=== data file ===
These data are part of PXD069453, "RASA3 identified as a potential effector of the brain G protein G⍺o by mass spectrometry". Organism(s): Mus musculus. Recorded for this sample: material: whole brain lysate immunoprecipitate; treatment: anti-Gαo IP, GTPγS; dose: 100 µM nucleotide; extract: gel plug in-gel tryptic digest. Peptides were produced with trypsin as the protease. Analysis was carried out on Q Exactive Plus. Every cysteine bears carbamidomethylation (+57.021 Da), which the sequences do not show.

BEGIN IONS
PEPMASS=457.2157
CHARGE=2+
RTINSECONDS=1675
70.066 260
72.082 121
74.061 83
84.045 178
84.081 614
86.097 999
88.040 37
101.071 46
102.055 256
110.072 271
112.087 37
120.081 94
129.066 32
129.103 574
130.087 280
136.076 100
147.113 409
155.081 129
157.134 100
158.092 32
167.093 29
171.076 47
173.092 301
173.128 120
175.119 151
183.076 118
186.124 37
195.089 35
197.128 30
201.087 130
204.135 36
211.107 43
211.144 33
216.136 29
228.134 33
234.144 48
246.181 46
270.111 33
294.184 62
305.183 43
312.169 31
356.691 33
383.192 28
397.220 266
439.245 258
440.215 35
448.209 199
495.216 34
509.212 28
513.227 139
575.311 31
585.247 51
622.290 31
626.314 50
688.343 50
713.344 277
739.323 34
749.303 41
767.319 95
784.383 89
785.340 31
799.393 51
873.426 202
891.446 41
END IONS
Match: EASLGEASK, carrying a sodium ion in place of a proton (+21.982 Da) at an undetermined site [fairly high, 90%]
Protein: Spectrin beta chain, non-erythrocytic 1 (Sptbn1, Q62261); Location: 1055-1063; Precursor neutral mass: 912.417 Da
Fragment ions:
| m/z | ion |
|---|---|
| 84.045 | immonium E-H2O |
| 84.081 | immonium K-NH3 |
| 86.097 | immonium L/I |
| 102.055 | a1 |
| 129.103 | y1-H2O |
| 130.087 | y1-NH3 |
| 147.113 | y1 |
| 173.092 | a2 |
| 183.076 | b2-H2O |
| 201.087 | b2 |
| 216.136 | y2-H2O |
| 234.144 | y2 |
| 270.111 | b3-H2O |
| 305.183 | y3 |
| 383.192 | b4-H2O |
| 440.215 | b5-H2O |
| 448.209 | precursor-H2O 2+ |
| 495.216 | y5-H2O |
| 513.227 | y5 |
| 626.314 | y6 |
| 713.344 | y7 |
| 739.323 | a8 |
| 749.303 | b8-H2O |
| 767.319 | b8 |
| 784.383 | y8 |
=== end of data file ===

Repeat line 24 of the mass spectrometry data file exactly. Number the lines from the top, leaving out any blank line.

157.134 100